The Braves and Twins dug themselves enormous holes by starting this season 0-9.But both clubs put win No. 1 on the board on Friday night, and history does provide an example that could stir some hopes for a significant turnaround. The Twins in particular, who entered this season harboring serious
The Braves and Twins dug themselves enormous holes by starting this season 0-9.
But both clubs put win No. 1 on the board on Friday night, and history does provide an example that could stir some hopes for a significant turnaround. The Twins in particular, who entered this season harboring serious postseason aspirations, can look to the 1983 Astros as they try to fight their way back into contention.
Had Atlanta and Minnesota dropped to 0-10, they would have been only the seventh and eighth teams to do so since 1913, according to baseball-reference.com. The previous six all lost at least 93 games, including the 1988 Orioles, who started a record 0-21 and finished 54-107.
Fortunately for this year's slow starters, the Braves rallied from a 3-0 deficit to beat the Marlins, 6-3, while the Twins snuck past the Angels, 5-4. That makes them part of a group of 13 teams in the past 104 seasons that have begun 0-9 before picking up their first wins.
Out of those, it's those 1983 Astros who authored the greatest resurgence.
Houston, which had gone 77-85 the year before, got drubbed 16-7 by the Dodgers on Opening Day at the Astrodome and found itself 0-9 after losing a 14-inning heartbreaker at Dodger Stadium on April 13.
"We just couldn't win a stinking game," third baseman Phil Garner told the Houston Chronicle in 2010. "It was terrible."
Manager Bob Lillis' club finally earned a victory two days later, back at home against the Expos, on Craig Reynolds' walk-off RBI single in the 10th inning. It's not as if that game flipped a switch, though. After another five-game losing streak through May 20, the club was still struggling with a 16-24 record.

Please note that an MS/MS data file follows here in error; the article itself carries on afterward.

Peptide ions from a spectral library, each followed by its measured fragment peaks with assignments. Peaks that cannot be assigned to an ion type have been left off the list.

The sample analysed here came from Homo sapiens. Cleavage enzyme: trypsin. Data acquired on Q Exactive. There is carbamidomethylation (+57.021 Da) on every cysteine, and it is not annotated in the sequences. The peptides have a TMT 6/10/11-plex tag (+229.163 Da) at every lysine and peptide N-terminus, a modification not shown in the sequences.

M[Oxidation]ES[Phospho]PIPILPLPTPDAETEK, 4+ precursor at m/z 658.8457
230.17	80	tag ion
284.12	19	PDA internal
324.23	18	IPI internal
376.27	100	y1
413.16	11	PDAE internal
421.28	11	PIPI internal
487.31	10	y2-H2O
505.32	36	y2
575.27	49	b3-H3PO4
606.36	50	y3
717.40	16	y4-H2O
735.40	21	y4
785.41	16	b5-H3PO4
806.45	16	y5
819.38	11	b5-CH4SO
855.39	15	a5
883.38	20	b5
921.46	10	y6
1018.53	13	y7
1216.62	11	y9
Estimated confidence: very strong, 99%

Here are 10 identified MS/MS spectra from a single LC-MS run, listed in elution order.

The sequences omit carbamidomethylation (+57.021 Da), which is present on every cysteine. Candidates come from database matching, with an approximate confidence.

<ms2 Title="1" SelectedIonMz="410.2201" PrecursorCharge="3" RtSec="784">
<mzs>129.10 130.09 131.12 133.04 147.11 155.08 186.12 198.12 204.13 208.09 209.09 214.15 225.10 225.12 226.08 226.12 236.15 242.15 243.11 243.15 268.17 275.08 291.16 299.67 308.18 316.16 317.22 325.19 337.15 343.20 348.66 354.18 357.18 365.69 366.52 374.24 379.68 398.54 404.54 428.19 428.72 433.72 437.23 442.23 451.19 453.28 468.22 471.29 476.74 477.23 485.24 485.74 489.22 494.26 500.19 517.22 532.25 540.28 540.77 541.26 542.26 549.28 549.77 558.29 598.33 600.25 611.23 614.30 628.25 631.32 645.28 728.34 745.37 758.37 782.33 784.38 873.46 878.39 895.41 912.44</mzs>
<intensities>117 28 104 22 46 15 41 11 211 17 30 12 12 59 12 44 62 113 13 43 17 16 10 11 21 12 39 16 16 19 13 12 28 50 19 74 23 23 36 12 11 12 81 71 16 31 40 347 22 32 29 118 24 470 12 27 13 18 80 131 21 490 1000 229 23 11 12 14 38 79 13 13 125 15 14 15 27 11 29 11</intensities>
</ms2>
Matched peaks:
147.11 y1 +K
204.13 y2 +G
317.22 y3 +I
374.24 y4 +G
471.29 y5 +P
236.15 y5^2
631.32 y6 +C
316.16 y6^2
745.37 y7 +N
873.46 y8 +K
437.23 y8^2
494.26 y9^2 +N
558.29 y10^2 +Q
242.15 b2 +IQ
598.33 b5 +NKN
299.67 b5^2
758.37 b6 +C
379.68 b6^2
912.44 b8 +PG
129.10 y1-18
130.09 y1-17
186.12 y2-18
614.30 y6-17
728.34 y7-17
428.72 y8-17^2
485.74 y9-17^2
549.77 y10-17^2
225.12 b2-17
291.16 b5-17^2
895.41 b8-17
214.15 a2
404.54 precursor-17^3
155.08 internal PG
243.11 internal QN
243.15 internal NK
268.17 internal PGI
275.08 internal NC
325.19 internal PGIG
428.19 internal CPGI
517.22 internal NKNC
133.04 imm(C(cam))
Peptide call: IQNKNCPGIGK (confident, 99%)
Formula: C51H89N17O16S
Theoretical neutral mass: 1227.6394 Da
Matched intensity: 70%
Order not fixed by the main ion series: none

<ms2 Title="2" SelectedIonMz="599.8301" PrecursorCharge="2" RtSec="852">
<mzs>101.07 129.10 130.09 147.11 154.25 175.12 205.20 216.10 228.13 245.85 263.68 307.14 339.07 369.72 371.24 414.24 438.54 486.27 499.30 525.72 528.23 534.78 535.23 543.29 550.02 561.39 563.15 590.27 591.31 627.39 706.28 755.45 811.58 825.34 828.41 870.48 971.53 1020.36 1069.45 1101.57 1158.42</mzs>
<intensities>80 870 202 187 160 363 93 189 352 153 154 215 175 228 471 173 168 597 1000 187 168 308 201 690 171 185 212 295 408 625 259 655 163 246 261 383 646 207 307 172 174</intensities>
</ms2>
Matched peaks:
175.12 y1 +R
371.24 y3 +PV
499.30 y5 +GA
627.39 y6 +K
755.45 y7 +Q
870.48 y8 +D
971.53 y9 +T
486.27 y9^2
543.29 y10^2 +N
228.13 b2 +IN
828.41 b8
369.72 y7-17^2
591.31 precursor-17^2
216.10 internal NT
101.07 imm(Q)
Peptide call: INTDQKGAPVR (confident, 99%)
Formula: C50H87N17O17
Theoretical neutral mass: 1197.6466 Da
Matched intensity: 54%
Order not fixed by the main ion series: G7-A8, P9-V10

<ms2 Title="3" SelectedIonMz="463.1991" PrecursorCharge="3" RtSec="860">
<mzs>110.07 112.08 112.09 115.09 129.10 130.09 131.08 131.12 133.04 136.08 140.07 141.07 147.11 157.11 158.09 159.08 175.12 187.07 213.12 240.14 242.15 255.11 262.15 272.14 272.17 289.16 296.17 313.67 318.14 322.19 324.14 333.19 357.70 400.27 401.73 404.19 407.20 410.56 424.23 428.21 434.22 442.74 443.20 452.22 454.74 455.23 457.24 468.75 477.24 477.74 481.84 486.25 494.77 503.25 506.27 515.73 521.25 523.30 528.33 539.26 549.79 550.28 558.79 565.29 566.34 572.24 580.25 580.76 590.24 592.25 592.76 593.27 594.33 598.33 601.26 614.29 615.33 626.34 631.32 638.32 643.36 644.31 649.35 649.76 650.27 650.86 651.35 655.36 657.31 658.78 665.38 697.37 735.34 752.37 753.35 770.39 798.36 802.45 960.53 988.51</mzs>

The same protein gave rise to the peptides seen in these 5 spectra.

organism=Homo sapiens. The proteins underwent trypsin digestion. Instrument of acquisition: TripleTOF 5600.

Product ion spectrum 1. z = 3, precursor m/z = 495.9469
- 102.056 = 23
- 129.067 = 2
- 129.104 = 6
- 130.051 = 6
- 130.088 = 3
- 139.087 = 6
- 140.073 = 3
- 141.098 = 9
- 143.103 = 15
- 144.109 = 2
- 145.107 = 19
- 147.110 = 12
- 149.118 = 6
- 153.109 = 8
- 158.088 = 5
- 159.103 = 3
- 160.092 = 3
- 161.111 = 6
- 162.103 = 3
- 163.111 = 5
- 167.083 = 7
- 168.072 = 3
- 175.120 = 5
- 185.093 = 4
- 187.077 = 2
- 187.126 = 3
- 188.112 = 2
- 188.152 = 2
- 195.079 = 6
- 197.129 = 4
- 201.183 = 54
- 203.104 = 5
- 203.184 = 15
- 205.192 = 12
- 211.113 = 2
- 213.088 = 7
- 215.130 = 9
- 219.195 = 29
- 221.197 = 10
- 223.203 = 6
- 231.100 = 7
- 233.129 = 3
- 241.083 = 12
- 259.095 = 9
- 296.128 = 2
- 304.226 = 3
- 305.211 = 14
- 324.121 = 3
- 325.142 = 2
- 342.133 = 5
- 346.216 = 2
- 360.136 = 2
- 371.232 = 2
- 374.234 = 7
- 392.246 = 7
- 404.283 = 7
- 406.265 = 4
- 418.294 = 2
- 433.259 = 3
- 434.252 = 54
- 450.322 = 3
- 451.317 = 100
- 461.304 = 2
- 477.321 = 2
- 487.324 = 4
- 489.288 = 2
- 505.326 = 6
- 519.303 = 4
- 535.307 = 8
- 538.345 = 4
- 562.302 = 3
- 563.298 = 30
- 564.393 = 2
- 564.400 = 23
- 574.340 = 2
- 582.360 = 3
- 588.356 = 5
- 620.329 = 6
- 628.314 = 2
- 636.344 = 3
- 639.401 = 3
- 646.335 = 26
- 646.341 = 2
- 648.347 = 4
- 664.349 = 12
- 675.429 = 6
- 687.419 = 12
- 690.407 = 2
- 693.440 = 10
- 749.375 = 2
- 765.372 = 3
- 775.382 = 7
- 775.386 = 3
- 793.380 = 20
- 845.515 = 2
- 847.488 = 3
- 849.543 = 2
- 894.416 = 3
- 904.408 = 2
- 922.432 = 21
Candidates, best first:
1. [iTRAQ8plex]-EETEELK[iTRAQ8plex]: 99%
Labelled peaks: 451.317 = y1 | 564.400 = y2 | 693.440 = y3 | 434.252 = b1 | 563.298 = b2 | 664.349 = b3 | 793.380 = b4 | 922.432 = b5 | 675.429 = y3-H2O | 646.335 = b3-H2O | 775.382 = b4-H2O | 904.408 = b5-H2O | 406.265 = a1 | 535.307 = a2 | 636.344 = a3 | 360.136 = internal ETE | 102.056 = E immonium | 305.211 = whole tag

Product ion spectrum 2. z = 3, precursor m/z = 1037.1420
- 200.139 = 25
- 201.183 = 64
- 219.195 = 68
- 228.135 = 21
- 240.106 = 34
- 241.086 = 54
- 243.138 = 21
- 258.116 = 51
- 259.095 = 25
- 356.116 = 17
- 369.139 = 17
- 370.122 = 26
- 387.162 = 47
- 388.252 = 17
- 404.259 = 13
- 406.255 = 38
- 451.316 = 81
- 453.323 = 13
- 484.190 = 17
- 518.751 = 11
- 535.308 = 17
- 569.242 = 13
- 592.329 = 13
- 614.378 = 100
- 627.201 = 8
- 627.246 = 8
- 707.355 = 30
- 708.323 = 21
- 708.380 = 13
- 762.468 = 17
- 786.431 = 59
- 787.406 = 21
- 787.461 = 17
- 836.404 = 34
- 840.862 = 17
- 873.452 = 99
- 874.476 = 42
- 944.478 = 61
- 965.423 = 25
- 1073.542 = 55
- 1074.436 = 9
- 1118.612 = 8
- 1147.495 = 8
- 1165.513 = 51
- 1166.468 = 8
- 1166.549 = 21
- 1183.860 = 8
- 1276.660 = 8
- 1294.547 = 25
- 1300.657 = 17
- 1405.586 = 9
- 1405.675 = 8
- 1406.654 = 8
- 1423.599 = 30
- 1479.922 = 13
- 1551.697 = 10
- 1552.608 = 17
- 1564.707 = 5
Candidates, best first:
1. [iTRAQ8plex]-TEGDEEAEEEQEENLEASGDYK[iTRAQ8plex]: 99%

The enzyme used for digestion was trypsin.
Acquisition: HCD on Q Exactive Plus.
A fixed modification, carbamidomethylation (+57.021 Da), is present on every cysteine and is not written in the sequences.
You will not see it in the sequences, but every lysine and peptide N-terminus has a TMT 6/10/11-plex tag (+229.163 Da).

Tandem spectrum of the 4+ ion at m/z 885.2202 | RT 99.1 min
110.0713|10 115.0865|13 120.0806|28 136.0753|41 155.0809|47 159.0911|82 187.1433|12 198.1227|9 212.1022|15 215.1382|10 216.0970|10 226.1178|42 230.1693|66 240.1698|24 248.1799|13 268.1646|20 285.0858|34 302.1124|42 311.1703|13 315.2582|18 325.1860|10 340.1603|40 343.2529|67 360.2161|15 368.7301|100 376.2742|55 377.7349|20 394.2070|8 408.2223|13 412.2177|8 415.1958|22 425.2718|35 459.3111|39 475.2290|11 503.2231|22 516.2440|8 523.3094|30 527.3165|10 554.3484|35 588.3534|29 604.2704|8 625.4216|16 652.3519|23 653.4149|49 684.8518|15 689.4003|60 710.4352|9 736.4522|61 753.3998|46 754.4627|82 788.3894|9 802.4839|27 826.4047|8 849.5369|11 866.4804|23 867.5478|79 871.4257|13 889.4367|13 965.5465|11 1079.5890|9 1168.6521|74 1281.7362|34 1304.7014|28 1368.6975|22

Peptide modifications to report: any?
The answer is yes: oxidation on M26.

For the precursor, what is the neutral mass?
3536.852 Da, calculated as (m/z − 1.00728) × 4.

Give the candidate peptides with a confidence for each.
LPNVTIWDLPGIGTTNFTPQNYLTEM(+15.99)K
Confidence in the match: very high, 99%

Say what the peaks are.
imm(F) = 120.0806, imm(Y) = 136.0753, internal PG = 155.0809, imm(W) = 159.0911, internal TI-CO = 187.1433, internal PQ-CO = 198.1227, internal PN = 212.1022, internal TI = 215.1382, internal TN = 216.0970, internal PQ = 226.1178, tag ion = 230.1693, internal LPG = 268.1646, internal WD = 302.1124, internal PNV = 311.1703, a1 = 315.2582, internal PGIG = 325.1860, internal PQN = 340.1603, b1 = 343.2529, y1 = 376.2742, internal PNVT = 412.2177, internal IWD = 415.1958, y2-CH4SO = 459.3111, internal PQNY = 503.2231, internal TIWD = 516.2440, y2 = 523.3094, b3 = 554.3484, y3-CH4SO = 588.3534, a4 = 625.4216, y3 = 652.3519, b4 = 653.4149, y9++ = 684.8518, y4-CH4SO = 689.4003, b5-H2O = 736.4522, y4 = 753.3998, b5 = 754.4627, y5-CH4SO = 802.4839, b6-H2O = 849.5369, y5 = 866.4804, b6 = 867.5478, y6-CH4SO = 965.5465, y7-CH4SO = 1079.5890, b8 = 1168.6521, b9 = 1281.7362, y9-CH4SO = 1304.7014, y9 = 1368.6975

But eventually, things began to click. From June 4-July 19, the Astros went 27-12, getting to 49-42 overall. Houston soared as high as 10 games over .500 (72-62) and finished a solid 85-77 (.525). Shortstop Dickie Thon and left fielder Jose Cruz combined to produce 13.6 wins above replacement, and future Hall of Famer Nolan Ryan led the rotation in ERA+ (114) and strikeouts (183), also setting MLB's all-time whiff record that year.
All of that was not enough to get the Astros to the postseason, but the playoff picture was much different then. The NL consisted of only two six-team divisions, and there was no such thing as a Wild Card.
Houston finished third in the NL West, six games behind the Dodgers and three behind the Braves, but had the league's fourth-best record overall. In the current playoff format, with three division winners and two Wild Cards, that would mean a place in October.
Meanwhile, the 2015 Astros grabbed the AL's last Wild Card berth with 86 wins, three ahead of the Twins. In other words, while reaching 85 victories is a steep uphill battle for this year's 1-9 clubs, there certainly is a chance that doing so would mean a place right in the thick of the race.
Andrew Simon is a reporter for MLB.com. Follow him on Twitter @AndrewSimonMLB.